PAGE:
Justice is Steady Work. A Conversation on Political Theory with Astrid von Busekist
Astrid von Busekist and Michael Walzer's book Justice is Steady Work has just been released! French version, Penser la justice. Itinéraire du savoir was published earlier this year. This book is a conversation between two thinkers, dealing with some of the main themes addressed by Michael Walzer during his career. Professor of political theory Astrid von Busekist has accepted to answer our questions and to present this thought-provoking dialogue.
Can you trace the genesis of this project?
Astrid von Busekist: Very simple: I asked Michael Walzer whether he would be interested in having a conversation about his work, starting with his first pieces in Dissent about the civil rights movement at the end of the 1950s. He immediately agreed and our discussions have been very lively. We talked about his career as a professor, researcher, editor, political activist, in general and biographical terms; but we also addressed very specific problems pertaining to the interpretation of his books or articles and his quite unique position as a political theorist and public intellectual in contemporary America. Nations, states, borders, multilateralism, Israel and Palestine were also on board.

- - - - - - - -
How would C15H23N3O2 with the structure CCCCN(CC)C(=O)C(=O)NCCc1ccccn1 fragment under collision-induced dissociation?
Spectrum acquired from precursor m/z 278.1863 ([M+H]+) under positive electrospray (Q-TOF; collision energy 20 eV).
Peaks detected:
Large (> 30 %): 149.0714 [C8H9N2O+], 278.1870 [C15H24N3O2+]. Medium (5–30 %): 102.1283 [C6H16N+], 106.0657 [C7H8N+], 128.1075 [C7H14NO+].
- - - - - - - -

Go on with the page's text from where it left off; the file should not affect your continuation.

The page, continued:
How did you proceed and how did you choose among the major themes of Michael Walzer's thought those you address in the book?
Michael Walzer has written many books (more than 30) and articles (a couple of hundred), but the choice has not been that difficult. We tried to cover the major topics—or rather, themes; they do not appear in any chronological order, Walzer has been addressing them in many different formats and contexts over the last 50 years.
The first series was obvious: the “classics” and major contributions to political theory: Just and Unjust Wars, Spheres of Justice, On Toleration, Thick and Thin: Moral Argument at Home and Abroad, “Philosophy and Democracy”, “A critique of Philosophical Conversation,” “Liberalism and the art of Separation” to name just a few.1